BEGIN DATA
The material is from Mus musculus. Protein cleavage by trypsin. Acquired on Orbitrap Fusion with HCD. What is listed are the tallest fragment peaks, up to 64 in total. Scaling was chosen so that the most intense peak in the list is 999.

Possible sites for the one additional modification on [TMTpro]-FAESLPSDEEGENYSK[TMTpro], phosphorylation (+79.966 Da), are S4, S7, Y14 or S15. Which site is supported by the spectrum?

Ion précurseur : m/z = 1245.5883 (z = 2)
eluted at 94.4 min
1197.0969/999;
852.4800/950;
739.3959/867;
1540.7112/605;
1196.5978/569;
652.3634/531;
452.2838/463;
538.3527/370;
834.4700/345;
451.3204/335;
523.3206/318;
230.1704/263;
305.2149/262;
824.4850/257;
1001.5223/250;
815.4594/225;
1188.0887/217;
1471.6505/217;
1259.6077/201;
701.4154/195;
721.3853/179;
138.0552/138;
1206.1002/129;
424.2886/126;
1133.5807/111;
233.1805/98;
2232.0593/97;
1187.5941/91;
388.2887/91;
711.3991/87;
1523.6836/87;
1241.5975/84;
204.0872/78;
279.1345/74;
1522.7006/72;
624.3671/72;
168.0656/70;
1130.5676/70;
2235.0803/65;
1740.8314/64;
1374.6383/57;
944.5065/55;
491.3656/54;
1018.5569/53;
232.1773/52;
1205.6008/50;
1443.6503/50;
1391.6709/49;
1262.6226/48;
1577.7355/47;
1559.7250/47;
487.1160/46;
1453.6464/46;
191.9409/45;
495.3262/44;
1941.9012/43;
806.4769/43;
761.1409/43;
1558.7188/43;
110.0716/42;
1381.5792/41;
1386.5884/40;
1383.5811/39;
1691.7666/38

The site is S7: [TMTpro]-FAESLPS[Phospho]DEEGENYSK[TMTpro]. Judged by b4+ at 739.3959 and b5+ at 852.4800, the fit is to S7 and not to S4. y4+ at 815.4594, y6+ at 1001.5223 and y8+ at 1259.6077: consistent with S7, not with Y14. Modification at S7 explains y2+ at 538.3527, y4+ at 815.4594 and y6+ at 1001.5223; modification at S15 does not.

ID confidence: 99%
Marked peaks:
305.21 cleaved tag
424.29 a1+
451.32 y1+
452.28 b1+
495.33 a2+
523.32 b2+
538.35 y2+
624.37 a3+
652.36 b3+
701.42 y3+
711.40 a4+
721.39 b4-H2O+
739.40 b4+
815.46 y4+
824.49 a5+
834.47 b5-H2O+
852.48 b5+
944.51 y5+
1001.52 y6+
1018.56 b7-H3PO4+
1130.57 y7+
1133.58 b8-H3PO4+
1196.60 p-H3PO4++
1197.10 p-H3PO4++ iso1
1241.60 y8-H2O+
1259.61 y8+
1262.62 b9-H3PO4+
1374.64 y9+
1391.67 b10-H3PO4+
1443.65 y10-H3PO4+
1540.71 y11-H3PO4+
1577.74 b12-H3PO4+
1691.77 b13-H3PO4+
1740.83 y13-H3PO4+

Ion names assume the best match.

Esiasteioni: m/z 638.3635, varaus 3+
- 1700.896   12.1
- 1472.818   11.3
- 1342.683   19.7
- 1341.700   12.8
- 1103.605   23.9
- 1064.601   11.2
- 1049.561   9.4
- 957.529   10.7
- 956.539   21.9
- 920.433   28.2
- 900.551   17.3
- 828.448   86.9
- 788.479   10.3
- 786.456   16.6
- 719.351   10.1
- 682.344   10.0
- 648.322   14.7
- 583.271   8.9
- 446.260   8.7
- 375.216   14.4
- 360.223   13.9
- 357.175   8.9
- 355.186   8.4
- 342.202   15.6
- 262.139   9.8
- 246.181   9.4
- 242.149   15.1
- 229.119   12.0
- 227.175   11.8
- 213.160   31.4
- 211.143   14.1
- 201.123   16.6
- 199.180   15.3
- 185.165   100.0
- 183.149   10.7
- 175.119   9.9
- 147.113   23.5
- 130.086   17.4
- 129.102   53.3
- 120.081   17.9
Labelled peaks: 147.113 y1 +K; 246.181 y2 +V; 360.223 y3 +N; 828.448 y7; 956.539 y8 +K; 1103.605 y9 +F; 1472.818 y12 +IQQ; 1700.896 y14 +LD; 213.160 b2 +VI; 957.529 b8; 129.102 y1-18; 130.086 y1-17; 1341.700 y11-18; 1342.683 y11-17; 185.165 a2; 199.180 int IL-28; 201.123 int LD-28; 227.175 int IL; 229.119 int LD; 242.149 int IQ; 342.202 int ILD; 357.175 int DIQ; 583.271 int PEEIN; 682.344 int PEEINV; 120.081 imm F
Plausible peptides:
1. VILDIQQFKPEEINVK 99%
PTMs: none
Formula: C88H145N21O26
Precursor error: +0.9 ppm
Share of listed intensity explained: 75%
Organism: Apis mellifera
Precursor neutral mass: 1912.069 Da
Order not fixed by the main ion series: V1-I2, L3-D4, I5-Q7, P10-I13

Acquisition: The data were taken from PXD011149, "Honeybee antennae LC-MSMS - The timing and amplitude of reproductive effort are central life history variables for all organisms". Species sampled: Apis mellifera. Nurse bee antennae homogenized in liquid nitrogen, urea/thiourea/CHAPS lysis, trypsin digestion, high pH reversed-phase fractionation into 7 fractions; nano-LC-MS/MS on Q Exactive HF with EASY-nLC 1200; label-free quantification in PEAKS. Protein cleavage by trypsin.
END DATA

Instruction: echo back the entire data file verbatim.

The material is from Mus musculus. Protein cleavage by trypsin. Acquired on Orbitrap Fusion with HCD. What is listed are the tallest fragment peaks, up to 64 in total. Scaling was chosen so that the most intense peak in the list is 999.

Possible sites for the one additional modification on [TMTpro]-FAESLPSDEEGENYSK[TMTpro], phosphorylation (+79.966 Da), are S4, S7, Y14 or S15. Which site is supported by the spectrum?

Ion précurseur : m/z = 1245.5883 (z = 2)
eluted at 94.4 min
1197.0969/999;
852.4800/950;
739.3959/867;
1540.7112/605;
1196.5978/569;
652.3634/531;
452.2838/463;
538.3527/370;
834.4700/345;
451.3204/335;
523.3206/318;
230.1704/263;
305.2149/262;
824.4850/257;
1001.5223/250;
815.4594/225;
1188.0887/217;
1471.6505/217;
1259.6077/201;
701.4154/195;
721.3853/179;
138.0552/138;
1206.1002/129;
424.2886/126;
1133.5807/111;
233.1805/98;
2232.0593/97;
1187.5941/91;
388.2887/91;
711.3991/87;
1523.6836/87;
1241.5975/84;
204.0872/78;
279.1345/74;
1522.7006/72;
624.3671/72;
168.0656/70;
1130.5676/70;
2235.0803/65;
1740.8314/64;
1374.6383/57;
944.5065/55;
491.3656/54;
1018.5569/53;
232.1773/52;
1205.6008/50;
1443.6503/50;
1391.6709/49;
1262.6226/48;
1577.7355/47;
1559.7250/47;
487.1160/46;
1453.6464/46;
191.9409/45;
495.3262/44;
1941.9012/43;
806.4769/43;
761.1409/43;
1558.7188/43;
110.0716/42;
1381.5792/41;
1386.5884/40;
1383.5811/39;
1691.7666/38

The site is S7: [TMTpro]-FAESLPS[Phospho]DEEGENYSK[TMTpro]. Judged by b4+ at 739.3959 and b5+ at 852.4800, the fit is to S7 and not to S4. y4+ at 815.4594, y6+ at 1001.5223 and y8+ at 1259.6077: consistent with S7, not with Y14. Modification at S7 explains y2+ at 538.3527, y4+ at 815.4594 and y6+ at 1001.5223; modification at S15 does not.

ID confidence: 99%
Marked peaks:
305.21 cleaved tag
424.29 a1+
451.32 y1+
452.28 b1+
495.33 a2+
523.32 b2+
538.35 y2+
624.37 a3+
652.36 b3+
701.42 y3+
711.40 a4+
721.39 b4-H2O+
739.40 b4+
815.46 y4+
824.49 a5+
834.47 b5-H2O+
852.48 b5+
944.51 y5+
1001.52 y6+
1018.56 b7-H3PO4+
1130.57 y7+
1133.58 b8-H3PO4+
1196.60 p-H3PO4++
1197.10 p-H3PO4++ iso1
1241.60 y8-H2O+
1259.61 y8+
1262.62 b9-H3PO4+
1374.64 y9+
1391.67 b10-H3PO4+
1443.65 y10-H3PO4+
1540.71 y11-H3PO4+
1577.74 b12-H3PO4+
1691.77 b13-H3PO4+
1740.83 y13-H3PO4+

Ion names assume the best match.

Esiasteioni: m/z 638.3635, varaus 3+
- 1700.896   12.1
- 1472.818   11.3
- 1342.683   19.7
- 1341.700   12.8
- 1103.605   23.9
- 1064.601   11.2
- 1049.561   9.4
- 957.529   10.7
- 956.539   21.9
- 920.433   28.2
- 900.551   17.3
- 828.448   86.9
- 788.479   10.3
- 786.456   16.6
- 719.351   10.1
- 682.344   10.0
- 648.322   14.7
- 583.271   8.9
- 446.260   8.7
- 375.216   14.4
- 360.223   13.9
- 357.175   8.9
- 355.186   8.4
- 342.202   15.6
- 262.139   9.8
- 246.181   9.4
- 242.149   15.1
- 229.119   12.0
- 227.175   11.8
- 213.160   31.4
- 211.143   14.1
- 201.123   16.6
- 199.180   15.3
- 185.165   100.0
- 183.149   10.7
- 175.119   9.9
- 147.113   23.5
- 130.086   17.4
- 129.102   53.3
- 120.081   17.9
Labelled peaks: 147.113 y1 +K; 246.181 y2 +V; 360.223 y3 +N; 828.448 y7; 956.539 y8 +K; 1103.605 y9 +F; 1472.818 y12 +IQQ; 1700.896 y14 +LD; 213.160 b2 +VI; 957.529 b8; 129.102 y1-18; 130.086 y1-17; 1341.700 y11-18; 1342.683 y11-17; 185.165 a2; 199.180 int IL-28; 201.123 int LD-28; 227.175 int IL; 229.119 int LD; 242.149 int IQ; 342.202 int ILD; 357.175 int DIQ; 583.271 int PEEIN; 682.344 int PEEINV; 120.081 imm F
Plausible peptides:
1. VILDIQQFKPEEINVK 99%
PTMs: none
Formula: C88H145N21O26
Precursor error: +0.9 ppm
Share of listed intensity explained: 75%
Organism: Apis mellifera
Precursor neutral mass: 1912.069 Da
Order not fixed by the main ion series: V1-I2, L3-D4, I5-Q7, P10-I13

Acquisition: The data were taken from PXD011149, "Honeybee antennae LC-MSMS - The timing and amplitude of reproductive effort are central life history variables for all organisms". Species sampled: Apis mellifera. Nurse bee antennae homogenized in liquid nitrogen, urea/thiourea/CHAPS lysis, trypsin digestion, high pH reversed-phase fractionation into 7 fractions; nano-LC-MS/MS on Q Exactive HF with EASY-nLC 1200; label-free quantification in PEAKS. Protein cleavage by trypsin.